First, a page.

Here’s a good primer on the typical winter effects from El Nino on the U.S.

When an El Niño develops, it can start a chain reaction in the atmosphere influencing the weather in places much farther away from the tropical equatorial Pacific Ocean, including the United States. This means certain changes to the typical climate, or long-term average for temperature or precipitation, for folks in some parts of the U.S. Climate is like the tides. Just like the tides roll in and out, our climate warms during the summer and cools during the winter. El Niño’s would be like changing the level of those tides in some places. Perhaps they come in a little higher or earlier now, getting you wet before you have a chance to move your blanket back.

The map above highlights areas of the U.S. that experience temperature or precipitation conditions that may be different from normal when an El Niño is present. Impacts from El Niño are most noticeable during the late fall through early spring months. During late spring and summer, climate patterns may not be affected at all.

Not every El Niño event leads to the same climate conditions, however, and the strength of the El Niño event can have an impact on just how warm, cool, dry, or wet the affected areas become. As of summer 2015, the current El Niño has strengthened over the past few months, with a strong event currently favored during the late fall and early winter, according to the latest report from the Climate Prediction Center.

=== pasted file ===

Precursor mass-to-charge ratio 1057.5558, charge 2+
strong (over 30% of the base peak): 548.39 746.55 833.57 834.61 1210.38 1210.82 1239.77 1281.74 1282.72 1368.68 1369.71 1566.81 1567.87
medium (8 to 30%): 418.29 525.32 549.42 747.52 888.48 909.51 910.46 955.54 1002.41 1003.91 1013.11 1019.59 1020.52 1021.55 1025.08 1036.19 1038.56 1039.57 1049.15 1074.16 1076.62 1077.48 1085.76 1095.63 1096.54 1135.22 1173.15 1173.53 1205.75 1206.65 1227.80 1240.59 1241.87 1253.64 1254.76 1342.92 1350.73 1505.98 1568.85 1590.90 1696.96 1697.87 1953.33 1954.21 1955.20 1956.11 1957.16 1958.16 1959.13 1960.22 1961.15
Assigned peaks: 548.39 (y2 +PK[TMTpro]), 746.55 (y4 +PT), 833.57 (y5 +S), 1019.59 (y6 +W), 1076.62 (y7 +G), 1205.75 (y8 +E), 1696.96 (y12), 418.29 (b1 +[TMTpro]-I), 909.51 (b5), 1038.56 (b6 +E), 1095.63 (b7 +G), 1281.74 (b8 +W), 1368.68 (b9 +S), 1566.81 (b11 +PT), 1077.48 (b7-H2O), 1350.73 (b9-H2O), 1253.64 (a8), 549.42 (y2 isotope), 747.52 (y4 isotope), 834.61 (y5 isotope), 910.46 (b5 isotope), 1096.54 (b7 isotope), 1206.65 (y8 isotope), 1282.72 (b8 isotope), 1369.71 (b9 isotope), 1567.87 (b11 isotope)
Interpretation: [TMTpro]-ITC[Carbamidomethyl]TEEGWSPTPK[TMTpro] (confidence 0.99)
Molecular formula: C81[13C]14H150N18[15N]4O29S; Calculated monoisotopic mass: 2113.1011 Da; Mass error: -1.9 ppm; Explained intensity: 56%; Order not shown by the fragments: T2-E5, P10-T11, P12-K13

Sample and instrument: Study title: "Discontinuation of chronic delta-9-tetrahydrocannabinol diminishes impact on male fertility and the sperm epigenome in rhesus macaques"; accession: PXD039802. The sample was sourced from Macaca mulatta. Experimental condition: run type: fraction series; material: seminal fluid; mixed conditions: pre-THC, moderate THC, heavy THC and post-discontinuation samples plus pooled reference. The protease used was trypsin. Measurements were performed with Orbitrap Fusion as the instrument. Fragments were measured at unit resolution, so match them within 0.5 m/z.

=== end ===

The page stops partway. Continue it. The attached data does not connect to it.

In instances when a strong El Niño occurs, there can be large impacts to communities and the U.S. economy. Strong El Niños are often associated with heavy winter rains across California, which could bring much needed moisture to a region devastated by drought. Even if above normal precipitation falls across California, one season of above-normal rain and snow is very unlikely to erase four years of drought.

Meanwhile, heavy rains in the southern half of the U.S. could lead to flooding causing widespread damage to towns and communities, lives and livelihoods. In addition, El Niño could elevate the risk for severe weather across the Southeast during winter. On the other hand, above-average late fall to winter temperatures across the northern tier of the U.S. might mean a milder winter and lower energy costs. It’s important to understand that a strong El Niño only favors these impacts, but doesn’t guarantee they will happen.

Climate Generation event in Mankato Monday evening

Please join me as we talk about climate change in Mankato Monday evening at Will Steger’s Climate Generation event at South Central College.

In light of this week’s incredible climate change news linking drought and devastating western fires and record summer heat globally this should be a great opportunity to talk about how climate change is affecting us here in Minnesota and worldwide.

Hope to see you there.